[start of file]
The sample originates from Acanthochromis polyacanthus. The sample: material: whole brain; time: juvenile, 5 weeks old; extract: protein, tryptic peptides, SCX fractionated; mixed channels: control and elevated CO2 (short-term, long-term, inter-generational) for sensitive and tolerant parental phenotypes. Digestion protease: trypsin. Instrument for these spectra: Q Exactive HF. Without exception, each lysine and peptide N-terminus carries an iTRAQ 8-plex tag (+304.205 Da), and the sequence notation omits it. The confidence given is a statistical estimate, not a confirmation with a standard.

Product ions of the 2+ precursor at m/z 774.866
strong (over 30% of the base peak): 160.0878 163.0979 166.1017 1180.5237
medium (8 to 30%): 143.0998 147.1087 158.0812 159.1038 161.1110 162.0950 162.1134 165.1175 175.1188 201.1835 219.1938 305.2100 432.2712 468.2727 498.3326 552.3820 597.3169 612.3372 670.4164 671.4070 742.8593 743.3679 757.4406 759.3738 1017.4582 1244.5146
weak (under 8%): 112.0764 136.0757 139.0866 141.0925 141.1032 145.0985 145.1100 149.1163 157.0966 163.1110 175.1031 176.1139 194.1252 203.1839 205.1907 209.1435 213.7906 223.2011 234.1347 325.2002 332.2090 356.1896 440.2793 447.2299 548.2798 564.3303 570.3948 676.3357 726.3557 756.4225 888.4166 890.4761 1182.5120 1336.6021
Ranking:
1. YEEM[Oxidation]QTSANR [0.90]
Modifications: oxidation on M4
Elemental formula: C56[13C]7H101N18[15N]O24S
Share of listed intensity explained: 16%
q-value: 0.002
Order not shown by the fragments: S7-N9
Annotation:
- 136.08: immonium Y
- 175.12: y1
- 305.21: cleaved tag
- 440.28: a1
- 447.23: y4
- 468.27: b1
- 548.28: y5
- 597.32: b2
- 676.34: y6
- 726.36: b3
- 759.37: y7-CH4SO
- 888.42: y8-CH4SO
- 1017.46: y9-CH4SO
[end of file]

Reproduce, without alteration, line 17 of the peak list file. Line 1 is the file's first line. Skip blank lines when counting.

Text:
- 440.28: a1